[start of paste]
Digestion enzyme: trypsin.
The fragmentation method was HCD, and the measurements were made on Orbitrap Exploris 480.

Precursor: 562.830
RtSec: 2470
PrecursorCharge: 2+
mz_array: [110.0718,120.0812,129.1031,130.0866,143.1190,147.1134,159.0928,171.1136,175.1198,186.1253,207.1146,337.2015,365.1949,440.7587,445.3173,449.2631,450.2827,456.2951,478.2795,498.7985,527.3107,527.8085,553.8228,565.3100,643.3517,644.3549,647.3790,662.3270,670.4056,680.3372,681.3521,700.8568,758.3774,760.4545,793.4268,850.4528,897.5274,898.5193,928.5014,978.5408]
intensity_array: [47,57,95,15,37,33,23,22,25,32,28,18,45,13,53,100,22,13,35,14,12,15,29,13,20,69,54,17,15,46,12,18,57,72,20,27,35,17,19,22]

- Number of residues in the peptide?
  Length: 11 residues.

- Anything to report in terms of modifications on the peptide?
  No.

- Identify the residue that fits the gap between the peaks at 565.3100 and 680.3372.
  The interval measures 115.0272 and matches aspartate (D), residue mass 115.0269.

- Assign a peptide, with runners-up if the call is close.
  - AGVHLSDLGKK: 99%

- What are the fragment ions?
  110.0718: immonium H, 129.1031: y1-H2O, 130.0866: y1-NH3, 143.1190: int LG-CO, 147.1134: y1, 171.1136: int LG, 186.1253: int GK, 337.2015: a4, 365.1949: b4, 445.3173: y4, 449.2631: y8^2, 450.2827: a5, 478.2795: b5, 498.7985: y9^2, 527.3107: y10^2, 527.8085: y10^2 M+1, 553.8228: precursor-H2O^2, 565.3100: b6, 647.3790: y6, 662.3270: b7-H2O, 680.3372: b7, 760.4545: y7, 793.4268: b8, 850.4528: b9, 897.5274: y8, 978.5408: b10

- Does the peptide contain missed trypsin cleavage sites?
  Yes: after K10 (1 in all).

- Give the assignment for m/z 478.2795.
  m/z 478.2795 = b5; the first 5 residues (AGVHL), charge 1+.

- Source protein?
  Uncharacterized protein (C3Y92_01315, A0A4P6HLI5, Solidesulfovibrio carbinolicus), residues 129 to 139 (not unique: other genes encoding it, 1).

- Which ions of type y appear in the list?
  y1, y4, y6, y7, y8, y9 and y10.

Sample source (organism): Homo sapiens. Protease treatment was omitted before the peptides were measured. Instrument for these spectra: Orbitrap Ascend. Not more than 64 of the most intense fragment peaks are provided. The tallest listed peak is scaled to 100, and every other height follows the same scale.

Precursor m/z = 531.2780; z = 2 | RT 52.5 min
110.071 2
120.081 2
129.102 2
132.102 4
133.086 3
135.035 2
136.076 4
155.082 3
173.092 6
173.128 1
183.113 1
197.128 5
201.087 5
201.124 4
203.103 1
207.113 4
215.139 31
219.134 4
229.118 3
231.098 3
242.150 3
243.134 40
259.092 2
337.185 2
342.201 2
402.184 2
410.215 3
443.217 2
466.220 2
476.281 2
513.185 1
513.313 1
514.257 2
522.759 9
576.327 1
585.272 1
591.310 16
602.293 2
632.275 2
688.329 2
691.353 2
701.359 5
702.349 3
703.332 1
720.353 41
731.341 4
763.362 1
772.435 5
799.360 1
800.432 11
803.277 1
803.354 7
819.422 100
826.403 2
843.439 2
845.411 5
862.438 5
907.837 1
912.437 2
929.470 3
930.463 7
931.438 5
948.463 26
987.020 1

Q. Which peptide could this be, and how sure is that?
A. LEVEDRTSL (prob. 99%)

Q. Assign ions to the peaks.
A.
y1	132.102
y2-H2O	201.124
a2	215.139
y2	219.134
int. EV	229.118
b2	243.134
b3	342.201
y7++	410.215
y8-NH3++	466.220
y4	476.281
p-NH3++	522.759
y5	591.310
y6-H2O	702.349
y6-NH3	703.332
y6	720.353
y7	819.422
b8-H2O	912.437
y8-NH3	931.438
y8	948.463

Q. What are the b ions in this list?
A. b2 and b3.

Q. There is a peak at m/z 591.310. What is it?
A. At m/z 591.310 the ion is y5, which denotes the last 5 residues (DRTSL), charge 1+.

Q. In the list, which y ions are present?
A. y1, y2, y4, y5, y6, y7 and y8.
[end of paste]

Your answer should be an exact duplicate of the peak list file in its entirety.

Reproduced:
Digestion enzyme: trypsin.
The fragmentation method was HCD, and the measurements were made on Orbitrap Exploris 480.

Precursor: 562.830
RtSec: 2470
PrecursorCharge: 2+
mz_array: [110.0718,120.0812,129.1031,130.0866,143.1190,147.1134,159.0928,171.1136,175.1198,186.1253,207.1146,337.2015,365.1949,440.7587,445.3173,449.2631,450.2827,456.2951,478.2795,498.7985,527.3107,527.8085,553.8228,565.3100,643.3517,644.3549,647.3790,662.3270,670.4056,680.3372,681.3521,700.8568,758.3774,760.4545,793.4268,850.4528,897.5274,898.5193,928.5014,978.5408]
intensity_array: [47,57,95,15,37,33,23,22,25,32,28,18,45,13,53,100,22,13,35,14,12,15,29,13,20,69,54,17,15,46,12,18,57,72,20,27,35,17,19,22]

- Number of residues in the peptide?
  Length: 11 residues.

- Anything to report in terms of modifications on the peptide?
  No.

- Identify the residue that fits the gap between the peaks at 565.3100 and 680.3372.
  The interval measures 115.0272 and matches aspartate (D), residue mass 115.0269.

- Assign a peptide, with runners-up if the call is close.
  - AGVHLSDLGKK: 99%

- What are the fragment ions?
  110.0718: immonium H, 129.1031: y1-H2O, 130.0866: y1-NH3, 143.1190: int LG-CO, 147.1134: y1, 171.1136: int LG, 186.1253: int GK, 337.2015: a4, 365.1949: b4, 445.3173: y4, 449.2631: y8^2, 450.2827: a5, 478.2795: b5, 498.7985: y9^2, 527.3107: y10^2, 527.8085: y10^2 M+1, 553.8228: precursor-H2O^2, 565.3100: b6, 647.3790: y6, 662.3270: b7-H2O, 680.3372: b7, 760.4545: y7, 793.4268: b8, 850.4528: b9, 897.5274: y8, 978.5408: b10

- Does the peptide contain missed trypsin cleavage sites?
  Yes: after K10 (1 in all).

- Give the assignment for m/z 478.2795.
  m/z 478.2795 = b5; the first 5 residues (AGVHL), charge 1+.

- Source protein?
  Uncharacterized protein (C3Y92_01315, A0A4P6HLI5, Solidesulfovibrio carbinolicus), residues 129 to 139 (not unique: other genes encoding it, 1).

- Which ions of type y appear in the list?
  y1, y4, y6, y7, y8, y9 and y10.

Sample source (organism): Homo sapiens. Protease treatment was omitted before the peptides were measured. Instrument for these spectra: Orbitrap Ascend. Not more than 64 of the most intense fragment peaks are provided. The tallest listed peak is scaled to 100, and every other height follows the same scale.

Precursor m/z = 531.2780; z = 2 | RT 52.5 min
110.071 2
120.081 2
129.102 2
132.102 4
133.086 3
135.035 2
136.076 4
155.082 3
173.092 6
173.128 1
183.113 1
197.128 5
201.087 5
201.124 4
203.103 1
207.113 4
215.139 31
219.134 4
229.118 3
231.098 3
242.150 3
243.134 40
259.092 2
337.185 2
342.201 2
402.184 2
410.215 3
443.217 2
466.220 2
476.281 2
513.185 1
513.313 1
514.257 2
522.759 9
576.327 1
585.272 1
591.310 16
602.293 2
632.275 2
688.329 2
691.353 2
701.359 5
702.349 3
703.332 1
720.353 41
731.341 4
763.362 1
772.435 5
799.360 1
800.432 11
803.277 1
803.354 7
819.422 100
826.403 2
843.439 2
845.411 5
862.438 5
907.837 1
912.437 2
929.470 3
930.463 7
931.438 5
948.463 26
987.020 1

Q. Which peptide could this be, and how sure is that?
A. LEVEDRTSL (prob. 99%)

Q. Assign ions to the peaks.
A.
y1	132.102
y2-H2O	201.124
a2	215.139
y2	219.134
int. EV	229.118
b2	243.134
b3	342.201
y7++	410.215
y8-NH3++	466.220
y4	476.281
p-NH3++	522.759
y5	591.310
y6-H2O	702.349
y6-NH3	703.332
y6	720.353
y7	819.422
b8-H2O	912.437
y8-NH3	931.438
y8	948.463

Q. What are the b ions in this list?
A. b2 and b3.

Q. There is a peak at m/z 591.310. What is it?
A. At m/z 591.310 the ion is y5, which denotes the last 5 residues (DRTSL), charge 1+.

Q. In the list, which y ions are present?
A. y1, y2, y4, y5, y6, y7 and y8.